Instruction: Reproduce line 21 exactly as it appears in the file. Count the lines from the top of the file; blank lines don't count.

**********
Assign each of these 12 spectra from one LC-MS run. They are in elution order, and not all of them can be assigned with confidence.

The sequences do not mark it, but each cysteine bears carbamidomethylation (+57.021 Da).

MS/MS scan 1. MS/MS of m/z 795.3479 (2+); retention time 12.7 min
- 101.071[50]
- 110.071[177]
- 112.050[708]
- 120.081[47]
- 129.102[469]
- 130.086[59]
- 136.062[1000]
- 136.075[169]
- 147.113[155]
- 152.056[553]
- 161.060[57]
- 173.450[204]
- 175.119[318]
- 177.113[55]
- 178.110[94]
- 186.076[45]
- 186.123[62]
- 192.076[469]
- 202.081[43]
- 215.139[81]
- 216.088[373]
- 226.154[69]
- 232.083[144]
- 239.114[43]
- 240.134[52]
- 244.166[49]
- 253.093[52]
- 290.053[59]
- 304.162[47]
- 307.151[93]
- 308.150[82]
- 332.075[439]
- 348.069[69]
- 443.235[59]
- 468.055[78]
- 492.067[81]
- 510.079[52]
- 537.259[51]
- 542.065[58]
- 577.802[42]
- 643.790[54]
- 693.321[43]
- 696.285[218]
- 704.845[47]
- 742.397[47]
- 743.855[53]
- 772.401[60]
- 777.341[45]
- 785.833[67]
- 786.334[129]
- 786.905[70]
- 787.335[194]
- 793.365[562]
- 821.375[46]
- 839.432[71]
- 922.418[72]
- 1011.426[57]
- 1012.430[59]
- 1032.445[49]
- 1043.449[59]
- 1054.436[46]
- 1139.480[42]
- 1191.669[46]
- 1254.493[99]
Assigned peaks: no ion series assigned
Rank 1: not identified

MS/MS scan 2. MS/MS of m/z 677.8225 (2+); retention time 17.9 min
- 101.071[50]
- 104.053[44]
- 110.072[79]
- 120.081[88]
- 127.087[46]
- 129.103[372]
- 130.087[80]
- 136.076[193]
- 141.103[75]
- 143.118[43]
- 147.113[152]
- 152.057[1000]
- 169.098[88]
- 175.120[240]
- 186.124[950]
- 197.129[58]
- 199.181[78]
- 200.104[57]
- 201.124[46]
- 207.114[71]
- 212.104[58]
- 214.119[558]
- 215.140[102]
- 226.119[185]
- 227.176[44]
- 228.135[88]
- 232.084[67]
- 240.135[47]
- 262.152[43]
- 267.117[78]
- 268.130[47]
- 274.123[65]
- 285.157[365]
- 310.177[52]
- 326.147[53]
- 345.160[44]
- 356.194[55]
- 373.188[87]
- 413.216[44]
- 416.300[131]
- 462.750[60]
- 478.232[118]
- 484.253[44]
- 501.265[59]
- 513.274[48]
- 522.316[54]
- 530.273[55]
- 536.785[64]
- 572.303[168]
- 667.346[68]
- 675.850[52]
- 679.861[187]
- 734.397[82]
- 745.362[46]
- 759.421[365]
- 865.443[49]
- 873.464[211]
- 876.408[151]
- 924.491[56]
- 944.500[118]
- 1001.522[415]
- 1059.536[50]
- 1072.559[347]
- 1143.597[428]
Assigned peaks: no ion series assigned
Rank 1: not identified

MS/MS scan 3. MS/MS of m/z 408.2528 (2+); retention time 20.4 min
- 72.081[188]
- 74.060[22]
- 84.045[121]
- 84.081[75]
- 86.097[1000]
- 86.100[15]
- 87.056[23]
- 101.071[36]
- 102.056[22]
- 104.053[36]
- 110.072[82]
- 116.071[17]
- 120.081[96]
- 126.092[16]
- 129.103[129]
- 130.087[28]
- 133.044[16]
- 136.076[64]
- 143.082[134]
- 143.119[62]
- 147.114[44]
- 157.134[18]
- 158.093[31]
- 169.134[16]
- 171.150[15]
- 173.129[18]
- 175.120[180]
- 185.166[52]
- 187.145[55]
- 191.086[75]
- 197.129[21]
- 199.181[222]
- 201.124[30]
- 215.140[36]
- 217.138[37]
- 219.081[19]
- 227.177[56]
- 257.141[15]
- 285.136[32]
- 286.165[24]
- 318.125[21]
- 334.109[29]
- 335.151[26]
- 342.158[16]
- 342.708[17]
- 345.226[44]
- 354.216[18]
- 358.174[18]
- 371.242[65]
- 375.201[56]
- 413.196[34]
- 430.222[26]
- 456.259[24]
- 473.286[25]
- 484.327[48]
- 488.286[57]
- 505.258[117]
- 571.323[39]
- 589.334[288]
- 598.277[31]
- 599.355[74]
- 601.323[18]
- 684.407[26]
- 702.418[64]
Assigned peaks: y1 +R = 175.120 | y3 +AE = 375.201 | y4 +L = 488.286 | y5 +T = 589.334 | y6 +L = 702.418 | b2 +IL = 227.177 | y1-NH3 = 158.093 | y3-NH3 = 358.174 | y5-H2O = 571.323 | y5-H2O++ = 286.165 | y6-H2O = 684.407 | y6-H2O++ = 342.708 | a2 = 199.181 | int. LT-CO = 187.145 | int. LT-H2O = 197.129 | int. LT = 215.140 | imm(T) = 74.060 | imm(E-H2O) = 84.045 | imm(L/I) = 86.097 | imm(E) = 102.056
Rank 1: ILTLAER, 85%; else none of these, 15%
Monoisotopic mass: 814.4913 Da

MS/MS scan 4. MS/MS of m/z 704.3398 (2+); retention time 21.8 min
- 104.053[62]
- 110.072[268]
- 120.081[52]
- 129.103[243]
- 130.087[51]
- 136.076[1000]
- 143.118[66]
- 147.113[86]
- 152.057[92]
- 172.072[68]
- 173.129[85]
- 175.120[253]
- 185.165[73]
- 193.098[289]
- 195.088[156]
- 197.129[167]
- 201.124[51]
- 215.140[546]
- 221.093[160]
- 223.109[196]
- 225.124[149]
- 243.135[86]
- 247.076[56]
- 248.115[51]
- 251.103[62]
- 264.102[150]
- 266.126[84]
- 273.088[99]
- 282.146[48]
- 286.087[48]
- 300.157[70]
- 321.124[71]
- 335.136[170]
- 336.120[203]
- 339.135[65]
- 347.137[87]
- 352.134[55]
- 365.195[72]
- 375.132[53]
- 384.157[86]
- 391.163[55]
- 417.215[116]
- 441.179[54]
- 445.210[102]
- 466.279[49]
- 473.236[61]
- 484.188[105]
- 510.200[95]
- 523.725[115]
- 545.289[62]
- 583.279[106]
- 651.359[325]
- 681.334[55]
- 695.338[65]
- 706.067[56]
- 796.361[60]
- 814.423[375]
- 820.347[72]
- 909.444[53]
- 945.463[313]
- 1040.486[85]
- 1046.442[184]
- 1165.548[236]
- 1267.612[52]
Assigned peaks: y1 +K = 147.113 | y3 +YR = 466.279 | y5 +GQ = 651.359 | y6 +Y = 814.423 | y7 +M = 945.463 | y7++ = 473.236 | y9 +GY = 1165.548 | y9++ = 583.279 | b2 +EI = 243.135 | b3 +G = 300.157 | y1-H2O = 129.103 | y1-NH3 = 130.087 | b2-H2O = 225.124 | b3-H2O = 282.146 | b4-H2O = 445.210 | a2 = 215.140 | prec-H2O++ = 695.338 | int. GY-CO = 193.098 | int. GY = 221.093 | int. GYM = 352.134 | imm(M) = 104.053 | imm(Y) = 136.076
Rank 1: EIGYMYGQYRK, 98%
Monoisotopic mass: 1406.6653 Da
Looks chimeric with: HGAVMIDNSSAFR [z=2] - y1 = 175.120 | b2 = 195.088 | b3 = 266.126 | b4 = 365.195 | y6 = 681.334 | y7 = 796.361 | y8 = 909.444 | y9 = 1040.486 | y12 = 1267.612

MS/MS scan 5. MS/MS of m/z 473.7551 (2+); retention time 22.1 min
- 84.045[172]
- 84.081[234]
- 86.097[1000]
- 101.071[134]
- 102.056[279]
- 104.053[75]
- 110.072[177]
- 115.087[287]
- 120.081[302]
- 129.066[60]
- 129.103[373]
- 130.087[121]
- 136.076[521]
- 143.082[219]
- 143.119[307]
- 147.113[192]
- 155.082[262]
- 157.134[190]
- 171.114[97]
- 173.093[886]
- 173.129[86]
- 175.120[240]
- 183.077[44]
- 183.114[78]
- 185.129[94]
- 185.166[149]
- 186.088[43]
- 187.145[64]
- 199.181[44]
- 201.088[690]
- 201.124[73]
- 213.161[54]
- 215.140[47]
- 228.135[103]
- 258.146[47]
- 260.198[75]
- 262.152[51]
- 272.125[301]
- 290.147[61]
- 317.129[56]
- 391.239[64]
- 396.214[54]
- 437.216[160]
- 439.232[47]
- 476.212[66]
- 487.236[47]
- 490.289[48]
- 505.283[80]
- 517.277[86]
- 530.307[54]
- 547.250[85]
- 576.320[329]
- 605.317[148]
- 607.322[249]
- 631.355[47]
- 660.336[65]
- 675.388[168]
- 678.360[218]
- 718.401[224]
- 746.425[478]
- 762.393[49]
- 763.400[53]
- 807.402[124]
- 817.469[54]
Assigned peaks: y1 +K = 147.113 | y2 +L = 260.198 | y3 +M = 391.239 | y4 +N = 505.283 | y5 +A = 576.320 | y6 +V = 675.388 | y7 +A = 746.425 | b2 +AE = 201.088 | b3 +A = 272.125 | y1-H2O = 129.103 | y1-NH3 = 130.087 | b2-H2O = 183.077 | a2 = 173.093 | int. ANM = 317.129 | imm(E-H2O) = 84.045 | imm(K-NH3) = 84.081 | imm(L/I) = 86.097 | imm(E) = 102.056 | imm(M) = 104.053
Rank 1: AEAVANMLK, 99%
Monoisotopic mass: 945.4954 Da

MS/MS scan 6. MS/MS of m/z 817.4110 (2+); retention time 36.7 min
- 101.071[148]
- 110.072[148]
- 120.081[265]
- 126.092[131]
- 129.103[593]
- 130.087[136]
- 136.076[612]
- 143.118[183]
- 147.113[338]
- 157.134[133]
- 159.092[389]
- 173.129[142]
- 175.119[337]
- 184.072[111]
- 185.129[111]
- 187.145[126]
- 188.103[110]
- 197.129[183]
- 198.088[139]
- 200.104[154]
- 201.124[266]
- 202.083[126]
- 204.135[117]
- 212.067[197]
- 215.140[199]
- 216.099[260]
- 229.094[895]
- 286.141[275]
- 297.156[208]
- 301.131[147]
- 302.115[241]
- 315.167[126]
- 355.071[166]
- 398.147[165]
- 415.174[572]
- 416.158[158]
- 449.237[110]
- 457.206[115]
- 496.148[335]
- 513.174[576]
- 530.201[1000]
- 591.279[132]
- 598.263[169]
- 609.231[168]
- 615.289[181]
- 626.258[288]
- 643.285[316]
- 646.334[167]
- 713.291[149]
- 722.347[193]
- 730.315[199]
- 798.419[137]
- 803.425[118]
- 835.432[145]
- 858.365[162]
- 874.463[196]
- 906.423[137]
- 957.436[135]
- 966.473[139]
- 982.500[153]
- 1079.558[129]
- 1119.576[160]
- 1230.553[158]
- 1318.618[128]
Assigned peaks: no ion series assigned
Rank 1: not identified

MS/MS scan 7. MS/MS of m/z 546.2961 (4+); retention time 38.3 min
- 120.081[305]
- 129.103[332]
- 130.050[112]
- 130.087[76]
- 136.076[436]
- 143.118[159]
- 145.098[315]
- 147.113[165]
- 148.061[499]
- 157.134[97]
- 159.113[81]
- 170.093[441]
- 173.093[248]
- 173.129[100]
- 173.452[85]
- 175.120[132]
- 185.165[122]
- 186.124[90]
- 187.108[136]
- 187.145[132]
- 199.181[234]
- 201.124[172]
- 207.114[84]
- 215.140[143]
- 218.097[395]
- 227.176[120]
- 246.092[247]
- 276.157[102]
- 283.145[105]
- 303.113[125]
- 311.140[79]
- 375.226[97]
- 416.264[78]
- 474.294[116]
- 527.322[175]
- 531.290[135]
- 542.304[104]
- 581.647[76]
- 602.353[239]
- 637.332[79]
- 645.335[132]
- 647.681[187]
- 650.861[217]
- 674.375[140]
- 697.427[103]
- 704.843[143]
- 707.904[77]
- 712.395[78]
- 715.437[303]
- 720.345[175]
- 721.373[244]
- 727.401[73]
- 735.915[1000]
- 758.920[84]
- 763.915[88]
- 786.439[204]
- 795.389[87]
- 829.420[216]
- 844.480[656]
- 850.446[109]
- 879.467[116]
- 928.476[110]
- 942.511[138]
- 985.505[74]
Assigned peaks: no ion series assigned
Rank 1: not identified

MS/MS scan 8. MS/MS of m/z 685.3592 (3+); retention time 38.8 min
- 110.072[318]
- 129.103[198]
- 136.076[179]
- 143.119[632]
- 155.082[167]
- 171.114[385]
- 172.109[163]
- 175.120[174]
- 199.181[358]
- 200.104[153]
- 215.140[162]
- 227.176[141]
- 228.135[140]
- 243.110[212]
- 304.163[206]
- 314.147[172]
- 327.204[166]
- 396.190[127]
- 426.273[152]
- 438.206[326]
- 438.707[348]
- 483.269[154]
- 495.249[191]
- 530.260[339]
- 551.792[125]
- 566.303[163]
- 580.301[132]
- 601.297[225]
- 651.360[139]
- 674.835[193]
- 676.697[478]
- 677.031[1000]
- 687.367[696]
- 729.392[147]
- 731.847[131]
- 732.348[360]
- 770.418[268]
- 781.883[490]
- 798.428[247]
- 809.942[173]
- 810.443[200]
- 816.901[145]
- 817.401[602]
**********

- 192.076[469]